New Chain time - DIY Help Needed! | GTAMotorcycle.com

New Chain time - DIY Help Needed!

Kri$han

Well-known member
Looks like it's time to replace my chain, again - now at 65k kms, my 04 SV650N has killed its second chain on original sprockets.

I was gonna take it to Ace Moto and get this done, but last night as I turned onto my street, the chain jumped off the rear sprocket :(So, I'm not so sure I wanna risk limping it to Milton, OR paying for a tow.

THAT said, I'm fairly confident I can replace it on my own; fortnine.ca has decent price and delivery on a new chain HOWEVER I need a chain rivet/break tool:

Specifically the D.I.D. KM500R chain tool - does anyone have this, or know where I can buy in the GTA on short notice? Amazon.ca will take two weeks and I dont wanna wait that long...

Also, I need to know whether or not my sprockets need changing - any tips on inspecting them?
 

GreyGhost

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How bad are the sprockets/how loose is the chain that it jumped off? Definitely not safe to ride in that condition. Either tighten up the chain a bunch before moving it or replace it yourself.

Post pic of sprockets. It would be strange that you are running loose enough to jump the chain and still have sprockets in good shape. Worn sprockets will destroy a new chain quite quickly.
 

Kri$han

Well-known member
I'll get a pic or two up later tonight - you're right that it's odd, and I have a feeling it was because of the shop that replaced it last time didn't thread the adjusters all the way back IN when they replaced the first chain; I remember looking at my brand new chain, and seeing that the adjusters were about half way out.

Right now, the adjusters are all the way out (I.E. there's no more room to push the rear wheel rearward), and the chain is so loose I could pull it off the sprocket by hand...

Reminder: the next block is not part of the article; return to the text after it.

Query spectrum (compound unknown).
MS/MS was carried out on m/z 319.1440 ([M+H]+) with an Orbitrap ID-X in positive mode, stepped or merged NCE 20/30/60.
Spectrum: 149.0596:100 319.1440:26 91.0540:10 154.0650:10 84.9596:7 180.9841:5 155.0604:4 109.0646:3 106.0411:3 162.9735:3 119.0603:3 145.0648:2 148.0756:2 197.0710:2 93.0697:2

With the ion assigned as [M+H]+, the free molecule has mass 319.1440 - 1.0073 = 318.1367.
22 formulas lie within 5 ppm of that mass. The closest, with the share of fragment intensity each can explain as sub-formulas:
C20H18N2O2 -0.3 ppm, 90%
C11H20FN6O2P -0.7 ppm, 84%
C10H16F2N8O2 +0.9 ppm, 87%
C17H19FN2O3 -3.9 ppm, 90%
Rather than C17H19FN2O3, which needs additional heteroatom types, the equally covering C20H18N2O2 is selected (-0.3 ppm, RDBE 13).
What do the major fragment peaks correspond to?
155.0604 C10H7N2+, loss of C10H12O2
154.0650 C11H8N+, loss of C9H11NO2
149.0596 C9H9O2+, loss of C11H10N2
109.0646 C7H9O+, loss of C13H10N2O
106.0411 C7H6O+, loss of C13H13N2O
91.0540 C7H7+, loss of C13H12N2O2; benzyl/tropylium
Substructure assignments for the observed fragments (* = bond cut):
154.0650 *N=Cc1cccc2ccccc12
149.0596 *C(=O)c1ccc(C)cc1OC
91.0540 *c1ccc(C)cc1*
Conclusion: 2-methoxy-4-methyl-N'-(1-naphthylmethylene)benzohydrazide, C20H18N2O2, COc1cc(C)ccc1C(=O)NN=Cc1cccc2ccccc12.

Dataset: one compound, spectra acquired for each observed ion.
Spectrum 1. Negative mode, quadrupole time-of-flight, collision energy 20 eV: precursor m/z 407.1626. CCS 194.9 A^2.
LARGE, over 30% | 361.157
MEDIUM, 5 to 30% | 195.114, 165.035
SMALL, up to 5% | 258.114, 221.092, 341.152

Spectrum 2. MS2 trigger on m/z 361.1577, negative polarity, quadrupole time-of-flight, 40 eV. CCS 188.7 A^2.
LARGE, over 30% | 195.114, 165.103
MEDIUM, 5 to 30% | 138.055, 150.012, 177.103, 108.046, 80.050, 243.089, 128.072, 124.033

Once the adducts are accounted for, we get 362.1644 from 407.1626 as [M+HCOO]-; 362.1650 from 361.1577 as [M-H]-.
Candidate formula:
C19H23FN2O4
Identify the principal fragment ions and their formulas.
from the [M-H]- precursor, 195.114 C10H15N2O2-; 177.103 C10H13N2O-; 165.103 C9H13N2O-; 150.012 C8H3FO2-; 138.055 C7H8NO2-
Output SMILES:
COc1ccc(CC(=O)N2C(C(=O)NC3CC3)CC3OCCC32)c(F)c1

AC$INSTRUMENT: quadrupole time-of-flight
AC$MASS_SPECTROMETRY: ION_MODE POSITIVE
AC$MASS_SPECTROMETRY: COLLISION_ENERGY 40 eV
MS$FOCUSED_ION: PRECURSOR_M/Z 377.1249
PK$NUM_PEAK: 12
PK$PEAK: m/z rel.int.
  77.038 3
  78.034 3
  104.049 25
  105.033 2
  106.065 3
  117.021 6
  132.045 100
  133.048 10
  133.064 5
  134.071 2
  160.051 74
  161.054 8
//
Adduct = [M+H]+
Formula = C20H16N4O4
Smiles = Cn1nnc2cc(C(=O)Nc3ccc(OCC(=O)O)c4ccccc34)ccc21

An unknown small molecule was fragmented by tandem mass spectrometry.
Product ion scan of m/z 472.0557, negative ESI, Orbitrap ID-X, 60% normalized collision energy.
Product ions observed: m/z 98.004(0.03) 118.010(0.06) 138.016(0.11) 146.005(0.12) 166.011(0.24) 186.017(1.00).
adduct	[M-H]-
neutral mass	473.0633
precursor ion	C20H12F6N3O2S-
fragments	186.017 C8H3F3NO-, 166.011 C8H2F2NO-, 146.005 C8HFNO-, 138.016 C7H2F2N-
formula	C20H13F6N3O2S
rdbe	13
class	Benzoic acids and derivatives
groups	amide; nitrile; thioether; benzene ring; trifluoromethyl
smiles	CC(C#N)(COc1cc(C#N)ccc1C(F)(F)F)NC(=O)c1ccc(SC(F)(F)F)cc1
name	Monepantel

Kri$han

Well-known member
Maybe I could order a DID 525 clip link while I wait for the chain breaker tool - anyone have experience with them? A close friend of mine swears by them
 

GreyGhost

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Maybe I could order a DID 525 clip link while I wait for the chain breaker tool - anyone have experience with them? A close friend of mine swears by them
I've always used clips. Make sure you install the clip in the correct direction. Some people hate clips, but I've never had a problem. Check the clip every time you oil the chain.
 

TwistedKestrel

King of GTAM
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EK SRX2 or ZVX3 chains with screw links are alternatives, assuming you have another way of getting the old chain off
 

Riceburner

Well-known member
'zactly. Getting the old one off is easy. Only need the rivet tool to flare the new master link. After 2 chains, the OEM sprockets are most probably done. I might try the EK screw link next time I have to do a chain.
 

ungoloth

Well-known member
I've run this gauntlet several times. Always replace a new chain with new sprockets or your wasting your time and money. Replacing one without the other just wears things out super fast (not sure why but found out the hard way). Tried the clip master link route but the clip never stayed in (even got the dealer/shop mech. to replace it in case I was an idiot...) Tried the flaring pin master link route and it worked well but still had some reservations. I'm going to try the screwed master link next as I suspect this may work better. Obviously and endless chain is the best but I'm in no mood to remove the swingarm just to install a new chain. The last chain I replaced (flared pin unit) was a high end product but it still snapped when (I assume) the chain picked a small stone between the chain and sprocket? This still baffles me as the chain/sprockets were fairly new. Dealer I bought it from showed the manufacturer rep the broken chain and suggested I picked up a stone... Happy Apexes
 

dricked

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Absoloultly nothing wrong with a flare link, they are used by every racer. You rarely see a thrown chain that was installed correctly and not worn out which is no fault of the master links.
 

Blackfin

Well-known member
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FWIW, it sounds like the time to replace that chain was a good while ago. You might want to raise the bar a bit on chain inspections, maintenance and the like.
 

regder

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Kri$han

Well-known member
Dremel with a cut off wheel to take the old chain off. Fake MotionPro tool to flare the pins on the new master link. I have a similar one that has done five or six chains now without issue